In 2005, Avi Steinberg did what any Harvard-educated, obituary-writing, non-practicing Orthodox Jew would do at a crossroads in his life: he took a job as a prison librarian with the Suffolk County House of Correction in Boston.
In his collection of essays, Confessions of a Left-Handed Man, Peter Selgin unabashedly delves into some of the most intimate and often humiliating moments of his left-handed life. Selgin’s essays describe the difficulty of being a first-generation Italian-American twin in a small hat factory town in Connecticut.
Yes, it’s a how-to book all right, but not just about dealing with the rejection of a manuscript. The goal of this book appears to be preemptive, an instruction manual on how to write so as to minimize the chance of rejection. That’s right: yet another tome on technique, writing dramatic scenes, developing characters, how and when to research, the do’s-and-don’ts of collaboration, writing query letters, preparing proposals, and, last but not least, marketing in all its facets, peddling to agents, publishers, self-publishing on the internet. But this one is different.
I imagine I would get along famously with Chitoka Webb. The author’s smiling face graces the cover of Something Inside of Me: How to Hang on to Heaven When You Are Going Through Hell (Emerald Book Company, July 2011), and she radiates the kind of warmth that tells me I would probably love to go shoe-shopping with her.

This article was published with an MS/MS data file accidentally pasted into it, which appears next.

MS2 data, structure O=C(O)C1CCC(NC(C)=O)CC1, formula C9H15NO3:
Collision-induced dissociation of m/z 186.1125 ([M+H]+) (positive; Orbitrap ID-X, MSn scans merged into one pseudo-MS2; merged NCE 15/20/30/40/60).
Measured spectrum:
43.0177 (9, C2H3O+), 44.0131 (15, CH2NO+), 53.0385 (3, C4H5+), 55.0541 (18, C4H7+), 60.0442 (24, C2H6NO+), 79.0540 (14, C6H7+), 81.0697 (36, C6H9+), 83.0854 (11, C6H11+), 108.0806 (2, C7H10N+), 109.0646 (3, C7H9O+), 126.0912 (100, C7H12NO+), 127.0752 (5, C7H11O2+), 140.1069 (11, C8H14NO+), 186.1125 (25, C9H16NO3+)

I initially judged The Home for the Friendless by its cover and expected a story like that of Annie. I pictured the Home for the Friendless as an orphanage, and I thought I would be reading about all of the children living there. However, I soon discovered that the facility was merely a temporary home for author Betty Auchard and her two younger siblings and was written about as a small memory intertwined into hundreds of memories. I never expected to learn so much about a poor girl’s faith in her family as well as rich historical details about the war and the Great Depression.
I was nervous when I first picked up Bobblehead Dad, Jim Higley’s new memoir about his battle with cancer. Ever since I became a mother, four years ago, my emotional quota has essentially been drained. Watching, hearing about, or reading anything where parents or children die or deal with death really bothers me. This rules out watching any Lifetime Movie. I was convinced that by the end of the book, I would be sobbing uncontrollably while hugging my daughters. So, just in case, I placed a box of tissues within arm’s reach.